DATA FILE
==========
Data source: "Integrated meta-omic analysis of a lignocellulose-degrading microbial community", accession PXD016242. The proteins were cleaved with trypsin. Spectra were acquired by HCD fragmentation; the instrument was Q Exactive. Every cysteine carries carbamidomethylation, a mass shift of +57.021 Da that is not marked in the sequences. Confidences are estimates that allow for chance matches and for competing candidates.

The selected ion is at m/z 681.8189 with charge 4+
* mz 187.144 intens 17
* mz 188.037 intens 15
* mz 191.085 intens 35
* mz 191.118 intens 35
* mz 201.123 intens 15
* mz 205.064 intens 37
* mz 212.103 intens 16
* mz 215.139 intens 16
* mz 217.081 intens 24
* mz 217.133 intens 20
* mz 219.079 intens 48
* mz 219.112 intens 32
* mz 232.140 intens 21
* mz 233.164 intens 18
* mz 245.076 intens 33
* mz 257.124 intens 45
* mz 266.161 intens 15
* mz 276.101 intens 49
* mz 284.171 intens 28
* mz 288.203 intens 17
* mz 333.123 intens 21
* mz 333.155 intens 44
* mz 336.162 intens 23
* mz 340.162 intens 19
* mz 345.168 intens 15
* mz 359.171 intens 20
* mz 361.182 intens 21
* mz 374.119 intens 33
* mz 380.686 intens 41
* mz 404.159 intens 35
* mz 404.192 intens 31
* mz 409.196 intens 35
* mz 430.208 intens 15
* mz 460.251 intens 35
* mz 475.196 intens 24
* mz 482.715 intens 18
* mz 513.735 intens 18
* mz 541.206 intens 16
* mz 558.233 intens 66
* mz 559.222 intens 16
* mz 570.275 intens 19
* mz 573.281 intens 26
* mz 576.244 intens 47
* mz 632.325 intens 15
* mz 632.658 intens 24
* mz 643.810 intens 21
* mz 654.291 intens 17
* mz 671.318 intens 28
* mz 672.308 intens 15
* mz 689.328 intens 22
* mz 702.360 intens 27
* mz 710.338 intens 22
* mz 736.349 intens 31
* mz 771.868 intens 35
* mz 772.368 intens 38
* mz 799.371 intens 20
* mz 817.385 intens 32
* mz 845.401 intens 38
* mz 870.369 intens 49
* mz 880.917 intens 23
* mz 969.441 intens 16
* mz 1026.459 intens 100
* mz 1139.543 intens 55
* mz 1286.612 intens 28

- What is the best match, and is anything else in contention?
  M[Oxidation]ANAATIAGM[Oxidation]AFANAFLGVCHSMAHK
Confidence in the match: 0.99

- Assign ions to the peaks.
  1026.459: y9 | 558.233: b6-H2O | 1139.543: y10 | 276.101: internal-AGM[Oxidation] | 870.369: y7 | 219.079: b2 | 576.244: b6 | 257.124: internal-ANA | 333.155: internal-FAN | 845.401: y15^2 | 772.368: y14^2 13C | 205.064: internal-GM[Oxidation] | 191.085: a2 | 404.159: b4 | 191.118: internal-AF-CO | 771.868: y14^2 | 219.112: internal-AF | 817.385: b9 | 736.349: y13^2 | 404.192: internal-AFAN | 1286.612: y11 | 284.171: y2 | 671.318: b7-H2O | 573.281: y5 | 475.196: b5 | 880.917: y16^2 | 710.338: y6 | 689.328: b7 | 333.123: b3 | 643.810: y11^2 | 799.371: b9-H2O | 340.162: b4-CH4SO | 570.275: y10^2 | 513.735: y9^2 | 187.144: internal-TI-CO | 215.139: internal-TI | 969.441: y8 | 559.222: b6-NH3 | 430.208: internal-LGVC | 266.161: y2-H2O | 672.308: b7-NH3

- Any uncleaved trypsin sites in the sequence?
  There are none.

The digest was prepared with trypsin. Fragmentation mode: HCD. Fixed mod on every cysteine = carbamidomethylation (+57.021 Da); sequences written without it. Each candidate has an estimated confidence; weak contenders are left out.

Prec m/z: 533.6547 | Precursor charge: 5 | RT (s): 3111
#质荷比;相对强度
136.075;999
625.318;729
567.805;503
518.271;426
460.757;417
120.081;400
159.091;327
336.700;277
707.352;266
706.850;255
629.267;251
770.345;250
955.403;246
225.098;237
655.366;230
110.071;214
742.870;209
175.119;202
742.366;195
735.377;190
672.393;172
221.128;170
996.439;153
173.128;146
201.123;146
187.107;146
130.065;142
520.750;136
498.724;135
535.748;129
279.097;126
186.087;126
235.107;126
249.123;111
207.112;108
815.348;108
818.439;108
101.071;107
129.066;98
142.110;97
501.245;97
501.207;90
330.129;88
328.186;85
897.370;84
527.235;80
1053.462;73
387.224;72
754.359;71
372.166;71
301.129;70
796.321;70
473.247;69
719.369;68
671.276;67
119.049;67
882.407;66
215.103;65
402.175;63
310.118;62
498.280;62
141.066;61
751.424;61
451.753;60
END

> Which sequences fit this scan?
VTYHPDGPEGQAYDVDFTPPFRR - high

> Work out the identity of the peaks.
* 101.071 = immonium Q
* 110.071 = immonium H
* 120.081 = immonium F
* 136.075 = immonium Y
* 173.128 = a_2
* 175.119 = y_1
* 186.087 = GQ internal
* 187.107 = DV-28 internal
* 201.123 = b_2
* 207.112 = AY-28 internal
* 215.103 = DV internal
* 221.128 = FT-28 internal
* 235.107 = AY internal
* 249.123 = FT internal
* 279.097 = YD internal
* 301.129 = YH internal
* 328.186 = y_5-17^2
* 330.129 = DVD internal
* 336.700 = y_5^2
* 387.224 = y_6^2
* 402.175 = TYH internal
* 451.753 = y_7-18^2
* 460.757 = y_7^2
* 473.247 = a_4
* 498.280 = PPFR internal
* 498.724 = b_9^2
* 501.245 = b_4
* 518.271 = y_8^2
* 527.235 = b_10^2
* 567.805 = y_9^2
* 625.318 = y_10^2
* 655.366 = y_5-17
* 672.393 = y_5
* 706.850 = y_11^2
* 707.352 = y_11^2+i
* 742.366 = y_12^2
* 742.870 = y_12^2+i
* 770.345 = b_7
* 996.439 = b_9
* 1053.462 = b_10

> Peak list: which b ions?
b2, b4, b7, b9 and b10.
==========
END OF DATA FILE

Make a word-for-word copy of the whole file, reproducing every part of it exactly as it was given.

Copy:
Data source: "Integrated meta-omic analysis of a lignocellulose-degrading microbial community", accession PXD016242. The proteins were cleaved with trypsin. Spectra were acquired by HCD fragmentation; the instrument was Q Exactive. Every cysteine carries carbamidomethylation, a mass shift of +57.021 Da that is not marked in the sequences. Confidences are estimates that allow for chance matches and for competing candidates.

The selected ion is at m/z 681.8189 with charge 4+
* mz 187.144 intens 17
* mz 188.037 intens 15
* mz 191.085 intens 35
* mz 191.118 intens 35
* mz 201.123 intens 15
* mz 205.064 intens 37
* mz 212.103 intens 16
* mz 215.139 intens 16
* mz 217.081 intens 24
* mz 217.133 intens 20
* mz 219.079 intens 48
* mz 219.112 intens 32
* mz 232.140 intens 21
* mz 233.164 intens 18
* mz 245.076 intens 33
* mz 257.124 intens 45
* mz 266.161 intens 15
* mz 276.101 intens 49
* mz 284.171 intens 28
* mz 288.203 intens 17
* mz 333.123 intens 21
* mz 333.155 intens 44
* mz 336.162 intens 23
* mz 340.162 intens 19
* mz 345.168 intens 15
* mz 359.171 intens 20
* mz 361.182 intens 21
* mz 374.119 intens 33
* mz 380.686 intens 41
* mz 404.159 intens 35
* mz 404.192 intens 31
* mz 409.196 intens 35
* mz 430.208 intens 15
* mz 460.251 intens 35
* mz 475.196 intens 24
* mz 482.715 intens 18
* mz 513.735 intens 18
* mz 541.206 intens 16
* mz 558.233 intens 66
* mz 559.222 intens 16
* mz 570.275 intens 19
* mz 573.281 intens 26
* mz 576.244 intens 47
* mz 632.325 intens 15
* mz 632.658 intens 24
* mz 643.810 intens 21
* mz 654.291 intens 17
* mz 671.318 intens 28
* mz 672.308 intens 15
* mz 689.328 intens 22
* mz 702.360 intens 27
* mz 710.338 intens 22
* mz 736.349 intens 31
* mz 771.868 intens 35
* mz 772.368 intens 38
* mz 799.371 intens 20
* mz 817.385 intens 32
* mz 845.401 intens 38
* mz 870.369 intens 49
* mz 880.917 intens 23
* mz 969.441 intens 16
* mz 1026.459 intens 100
* mz 1139.543 intens 55
* mz 1286.612 intens 28

- What is the best match, and is anything else in contention?
  M[Oxidation]ANAATIAGM[Oxidation]AFANAFLGVCHSMAHK
Confidence in the match: 0.99

- Assign ions to the peaks.
  1026.459: y9 | 558.233: b6-H2O | 1139.543: y10 | 276.101: internal-AGM[Oxidation] | 870.369: y7 | 219.079: b2 | 576.244: b6 | 257.124: internal-ANA | 333.155: internal-FAN | 845.401: y15^2 | 772.368: y14^2 13C | 205.064: internal-GM[Oxidation] | 191.085: a2 | 404.159: b4 | 191.118: internal-AF-CO | 771.868: y14^2 | 219.112: internal-AF | 817.385: b9 | 736.349: y13^2 | 404.192: internal-AFAN | 1286.612: y11 | 284.171: y2 | 671.318: b7-H2O | 573.281: y5 | 475.196: b5 | 880.917: y16^2 | 710.338: y6 | 689.328: b7 | 333.123: b3 | 643.810: y11^2 | 799.371: b9-H2O | 340.162: b4-CH4SO | 570.275: y10^2 | 513.735: y9^2 | 187.144: internal-TI-CO | 215.139: internal-TI | 969.441: y8 | 559.222: b6-NH3 | 430.208: internal-LGVC | 266.161: y2-H2O | 672.308: b7-NH3

- Any uncleaved trypsin sites in the sequence?
  There are none.

The digest was prepared with trypsin. Fragmentation mode: HCD. Fixed mod on every cysteine = carbamidomethylation (+57.021 Da); sequences written without it. Each candidate has an estimated confidence; weak contenders are left out.

Prec m/z: 533.6547 | Precursor charge: 5 | RT (s): 3111
#质荷比;相对强度
136.075;999
625.318;729
567.805;503
518.271;426
460.757;417
120.081;400
159.091;327
336.700;277
707.352;266
706.850;255
629.267;251
770.345;250
955.403;246
225.098;237
655.366;230
110.071;214
742.870;209
175.119;202
742.366;195
735.377;190
672.393;172
221.128;170
996.439;153
173.128;146
201.123;146
187.107;146
130.065;142
520.750;136
498.724;135
535.748;129
279.097;126
186.087;126
235.107;126
249.123;111
207.112;108
815.348;108
818.439;108
101.071;107
129.066;98
142.110;97
501.245;97
501.207;90
330.129;88
328.186;85
897.370;84
527.235;80
1053.462;73
387.224;72
754.359;71
372.166;71
301.129;70
796.321;70
473.247;69
719.369;68
671.276;67
119.049;67
882.407;66
215.103;65
402.175;63
310.118;62
498.280;62
141.066;61
751.424;61
451.753;60
END

> Which sequences fit this scan?
VTYHPDGPEGQAYDVDFTPPFRR - high

> Work out the identity of the peaks.
* 101.071 = immonium Q
* 110.071 = immonium H
* 120.081 = immonium F
* 136.075 = immonium Y
* 173.128 = a_2
* 175.119 = y_1
* 186.087 = GQ internal
* 187.107 = DV-28 internal
* 201.123 = b_2
* 207.112 = AY-28 internal
* 215.103 = DV internal
* 221.128 = FT-28 internal
* 235.107 = AY internal
* 249.123 = FT internal
* 279.097 = YD internal
* 301.129 = YH internal
* 328.186 = y_5-17^2
* 330.129 = DVD internal
* 336.700 = y_5^2
* 387.224 = y_6^2
* 402.175 = TYH internal
* 451.753 = y_7-18^2
* 460.757 = y_7^2
* 473.247 = a_4
* 498.280 = PPFR internal
* 498.724 = b_9^2
* 501.245 = b_4
* 518.271 = y_8^2
* 527.235 = b_10^2
* 567.805 = y_9^2
* 625.318 = y_10^2
* 655.366 = y_5-17
* 672.393 = y_5
* 706.850 = y_11^2
* 707.352 = y_11^2+i
* 742.366 = y_12^2
* 742.870 = y_12^2+i
* 770.345 = b_7
* 996.439 = b_9
* 1053.462 = b_10

> Peak list: which b ions?
b2, b4, b7, b9 and b10.